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  #1  
Old 31st January 2011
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Default Removing crankshaft pulley

I've decided not to attempt replacing the timing chain on my 9k since the complexity of the job with the 2.0 engine worried me that I wouldn't get it done in the time available (few hours today and some on Saturday coming up), so I'm focusing on the crankshaft pulley and engine mounts only.

I've drained the oil, but can't get the crankshaft pulley nut to come free. I had my wife sit in the car with the brakes hard on and the transmission in 4th gear but it didn't hold the engine steady. I didn't see any way to lock the flywheel so I might try the 'crank the engine' approach.

The engine rotates clockwise when looking from the RHS wheel space with the covers removed. I've got the belts off already so any cranking will be very momentary.

Which way does the nut come off? Is it a normal right-hand threaded nut? Can I position a breaker bar so it will hit against the subframe or the RHS control arm to break the nut free when I crank the engine?

Craig.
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  #2  
Old 31st January 2011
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I've learned a certain technique not too long ago, but I've never used it. Basically what you do is remove the spark plugs and stuff a rubber hose into one of the cylinders. Then you rotate the engine until the piston gets stuck, and remove the bolt. Hope it helps.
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Old 31st January 2011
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1/4" sash cord works well when using the technique described by mrbooby.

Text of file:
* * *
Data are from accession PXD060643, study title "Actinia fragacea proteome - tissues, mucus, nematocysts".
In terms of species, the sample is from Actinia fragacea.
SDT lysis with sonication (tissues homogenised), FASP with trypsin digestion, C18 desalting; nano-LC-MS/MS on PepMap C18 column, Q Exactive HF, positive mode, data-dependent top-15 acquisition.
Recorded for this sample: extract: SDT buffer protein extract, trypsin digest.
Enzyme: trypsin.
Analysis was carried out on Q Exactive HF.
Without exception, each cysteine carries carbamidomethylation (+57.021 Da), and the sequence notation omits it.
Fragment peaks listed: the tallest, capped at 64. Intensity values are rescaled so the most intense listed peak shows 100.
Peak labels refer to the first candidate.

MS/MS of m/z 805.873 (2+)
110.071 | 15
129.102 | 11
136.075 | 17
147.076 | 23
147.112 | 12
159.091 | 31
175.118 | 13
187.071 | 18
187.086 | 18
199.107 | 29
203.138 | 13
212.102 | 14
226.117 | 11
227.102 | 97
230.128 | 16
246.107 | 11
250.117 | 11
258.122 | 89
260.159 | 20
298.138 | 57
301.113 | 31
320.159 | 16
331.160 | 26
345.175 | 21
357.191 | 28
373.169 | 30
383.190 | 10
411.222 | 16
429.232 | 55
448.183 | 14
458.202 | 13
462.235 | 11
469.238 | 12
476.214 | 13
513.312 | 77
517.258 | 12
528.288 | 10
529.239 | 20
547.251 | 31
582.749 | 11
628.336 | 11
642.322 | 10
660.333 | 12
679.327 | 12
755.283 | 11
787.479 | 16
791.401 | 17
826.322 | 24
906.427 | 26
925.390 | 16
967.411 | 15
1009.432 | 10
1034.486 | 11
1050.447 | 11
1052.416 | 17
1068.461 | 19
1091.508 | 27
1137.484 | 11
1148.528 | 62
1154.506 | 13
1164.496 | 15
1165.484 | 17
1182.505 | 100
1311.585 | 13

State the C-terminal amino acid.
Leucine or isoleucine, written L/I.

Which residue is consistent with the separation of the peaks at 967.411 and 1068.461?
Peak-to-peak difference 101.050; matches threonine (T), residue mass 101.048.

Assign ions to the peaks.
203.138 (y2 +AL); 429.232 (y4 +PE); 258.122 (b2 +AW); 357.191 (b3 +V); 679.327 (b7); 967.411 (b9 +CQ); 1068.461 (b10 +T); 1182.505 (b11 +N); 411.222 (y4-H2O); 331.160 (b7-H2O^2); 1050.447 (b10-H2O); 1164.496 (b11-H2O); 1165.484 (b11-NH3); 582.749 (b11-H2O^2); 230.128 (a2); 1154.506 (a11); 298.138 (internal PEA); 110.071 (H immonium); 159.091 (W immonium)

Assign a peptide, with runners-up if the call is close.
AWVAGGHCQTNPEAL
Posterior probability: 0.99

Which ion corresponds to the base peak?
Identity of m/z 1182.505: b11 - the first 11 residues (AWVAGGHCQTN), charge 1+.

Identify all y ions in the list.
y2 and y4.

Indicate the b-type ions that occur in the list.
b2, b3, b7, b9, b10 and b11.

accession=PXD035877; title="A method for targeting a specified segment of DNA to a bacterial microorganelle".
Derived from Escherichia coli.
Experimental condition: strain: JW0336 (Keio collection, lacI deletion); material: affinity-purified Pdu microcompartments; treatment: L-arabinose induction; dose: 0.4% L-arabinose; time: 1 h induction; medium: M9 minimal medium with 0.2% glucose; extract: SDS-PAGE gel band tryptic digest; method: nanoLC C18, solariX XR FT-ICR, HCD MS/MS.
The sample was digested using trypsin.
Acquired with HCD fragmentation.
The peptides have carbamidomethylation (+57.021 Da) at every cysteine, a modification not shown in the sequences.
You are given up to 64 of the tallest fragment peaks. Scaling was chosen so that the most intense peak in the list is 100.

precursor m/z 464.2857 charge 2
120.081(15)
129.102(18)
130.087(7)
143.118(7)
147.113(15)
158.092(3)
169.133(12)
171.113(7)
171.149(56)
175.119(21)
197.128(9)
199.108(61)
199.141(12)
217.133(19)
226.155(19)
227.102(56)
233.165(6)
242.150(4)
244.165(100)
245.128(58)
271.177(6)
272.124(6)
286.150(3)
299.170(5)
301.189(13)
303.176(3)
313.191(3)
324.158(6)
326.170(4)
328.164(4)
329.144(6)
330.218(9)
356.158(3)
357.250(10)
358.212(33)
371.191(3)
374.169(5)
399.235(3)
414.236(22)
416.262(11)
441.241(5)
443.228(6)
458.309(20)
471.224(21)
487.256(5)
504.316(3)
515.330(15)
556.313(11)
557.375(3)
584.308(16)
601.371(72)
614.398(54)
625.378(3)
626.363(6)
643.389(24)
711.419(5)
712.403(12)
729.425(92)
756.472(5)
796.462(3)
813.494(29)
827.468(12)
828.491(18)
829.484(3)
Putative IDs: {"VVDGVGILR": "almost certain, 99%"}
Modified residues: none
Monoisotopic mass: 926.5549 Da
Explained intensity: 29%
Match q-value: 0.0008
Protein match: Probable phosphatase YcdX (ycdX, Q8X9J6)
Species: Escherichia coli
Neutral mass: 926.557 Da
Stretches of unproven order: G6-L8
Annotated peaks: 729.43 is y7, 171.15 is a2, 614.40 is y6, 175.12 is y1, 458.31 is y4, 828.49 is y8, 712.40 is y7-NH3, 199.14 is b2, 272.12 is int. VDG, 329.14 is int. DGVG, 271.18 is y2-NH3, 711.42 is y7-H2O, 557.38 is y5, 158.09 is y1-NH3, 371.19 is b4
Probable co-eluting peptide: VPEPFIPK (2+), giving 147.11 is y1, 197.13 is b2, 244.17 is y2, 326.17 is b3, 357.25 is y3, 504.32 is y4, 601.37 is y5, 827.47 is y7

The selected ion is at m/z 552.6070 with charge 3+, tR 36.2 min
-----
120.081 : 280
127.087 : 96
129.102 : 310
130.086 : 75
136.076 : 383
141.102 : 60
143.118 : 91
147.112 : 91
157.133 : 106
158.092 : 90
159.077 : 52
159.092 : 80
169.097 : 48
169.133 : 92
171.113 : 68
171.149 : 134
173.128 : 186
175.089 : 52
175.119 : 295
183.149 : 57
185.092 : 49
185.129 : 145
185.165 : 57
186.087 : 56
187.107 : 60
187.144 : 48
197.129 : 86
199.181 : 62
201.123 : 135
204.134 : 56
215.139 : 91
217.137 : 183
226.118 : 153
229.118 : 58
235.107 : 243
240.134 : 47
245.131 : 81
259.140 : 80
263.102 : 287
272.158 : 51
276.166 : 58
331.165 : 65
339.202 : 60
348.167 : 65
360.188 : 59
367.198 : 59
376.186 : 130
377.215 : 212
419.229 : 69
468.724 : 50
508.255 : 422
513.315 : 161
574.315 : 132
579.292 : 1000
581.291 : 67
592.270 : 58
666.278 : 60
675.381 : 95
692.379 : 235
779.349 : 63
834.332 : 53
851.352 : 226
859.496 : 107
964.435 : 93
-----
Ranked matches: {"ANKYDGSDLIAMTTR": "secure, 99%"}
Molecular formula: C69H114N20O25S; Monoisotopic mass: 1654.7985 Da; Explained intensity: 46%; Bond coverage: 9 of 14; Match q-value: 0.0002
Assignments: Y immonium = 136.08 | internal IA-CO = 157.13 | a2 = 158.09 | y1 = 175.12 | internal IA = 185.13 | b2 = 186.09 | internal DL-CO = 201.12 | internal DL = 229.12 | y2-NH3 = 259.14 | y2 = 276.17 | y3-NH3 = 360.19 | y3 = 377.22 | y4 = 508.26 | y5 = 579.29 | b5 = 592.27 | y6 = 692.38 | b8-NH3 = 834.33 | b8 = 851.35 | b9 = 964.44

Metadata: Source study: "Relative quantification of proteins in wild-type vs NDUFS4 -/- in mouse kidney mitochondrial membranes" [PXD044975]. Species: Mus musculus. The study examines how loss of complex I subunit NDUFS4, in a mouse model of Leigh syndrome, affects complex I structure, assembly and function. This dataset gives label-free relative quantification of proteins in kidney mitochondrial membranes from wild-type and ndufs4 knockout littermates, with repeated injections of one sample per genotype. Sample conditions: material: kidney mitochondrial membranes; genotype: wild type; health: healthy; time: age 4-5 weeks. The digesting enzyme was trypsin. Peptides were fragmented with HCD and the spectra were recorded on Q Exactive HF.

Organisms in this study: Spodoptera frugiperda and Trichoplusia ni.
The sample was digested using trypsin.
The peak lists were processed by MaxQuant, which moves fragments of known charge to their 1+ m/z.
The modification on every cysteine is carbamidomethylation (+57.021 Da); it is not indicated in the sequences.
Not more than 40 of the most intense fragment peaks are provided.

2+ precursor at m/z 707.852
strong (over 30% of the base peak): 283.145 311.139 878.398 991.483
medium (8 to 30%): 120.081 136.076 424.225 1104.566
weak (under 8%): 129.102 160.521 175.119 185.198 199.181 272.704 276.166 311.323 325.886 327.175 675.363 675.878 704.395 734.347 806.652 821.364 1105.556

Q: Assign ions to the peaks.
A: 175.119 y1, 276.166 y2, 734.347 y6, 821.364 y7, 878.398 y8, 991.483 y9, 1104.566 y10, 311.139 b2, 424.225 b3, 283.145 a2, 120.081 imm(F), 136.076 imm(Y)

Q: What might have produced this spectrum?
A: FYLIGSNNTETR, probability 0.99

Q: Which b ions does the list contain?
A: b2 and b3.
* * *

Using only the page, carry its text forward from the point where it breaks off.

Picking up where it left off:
Look into the cylinders through the plug bores and find one near (but not at TDC - maybe 2" from the head) Take the rope and while imparting a motion as if you were coiling it up, feed it down the hole. Get as much in there as you can. It will compress a little bit, but eventually the piston will be unable to travel upwards.The crank will then be locked for harmonic balancer/flywheel removal.

Last edited by chengny; 31st January 2011 at 03:05 PM.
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Old 31st January 2011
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If you use that method, make sure the Valves are closed.
If you were not on the compression stroke, the Valves would be open and could bend.
Feel for compression with a finger in the Plug hole before inserting cord, hose, other.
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Old 31st January 2011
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near (but not at TDC - maybe 2" from the head)

Maybe not everyone is familiar with TDC (top dead center) and I should probably tried to be more articulate. Thanks to J Mesthene!



At top dead center the piston is at the upper end of it's compression stroke and both the intake and exhaust valves are seated closed.

Caution: While at the top of it's exhaust stroke, the piston will appear to be in the same position in the cylinder as while in compression. But at this point in the 4-stroke cycle, the exhaust valve will still be slightly open. Jamming a cord in the compression space can easily prevent the valve from seating. This will often cause piston/valve face interference, which in turn, can result in a bent valve stem as the engine is barred over. So: Be sure that the piston is at the top of the compession stroke.

To determine whether the piston is at the top of exhaust or compression stick your finger in the plug hole and crank the engine over with a breaker bar. If you are approaching TDC (the top of the piston travel in compression stroke) the developed pressure will literally try to blow your fingertip out of the plug hole.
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Old 31st January 2011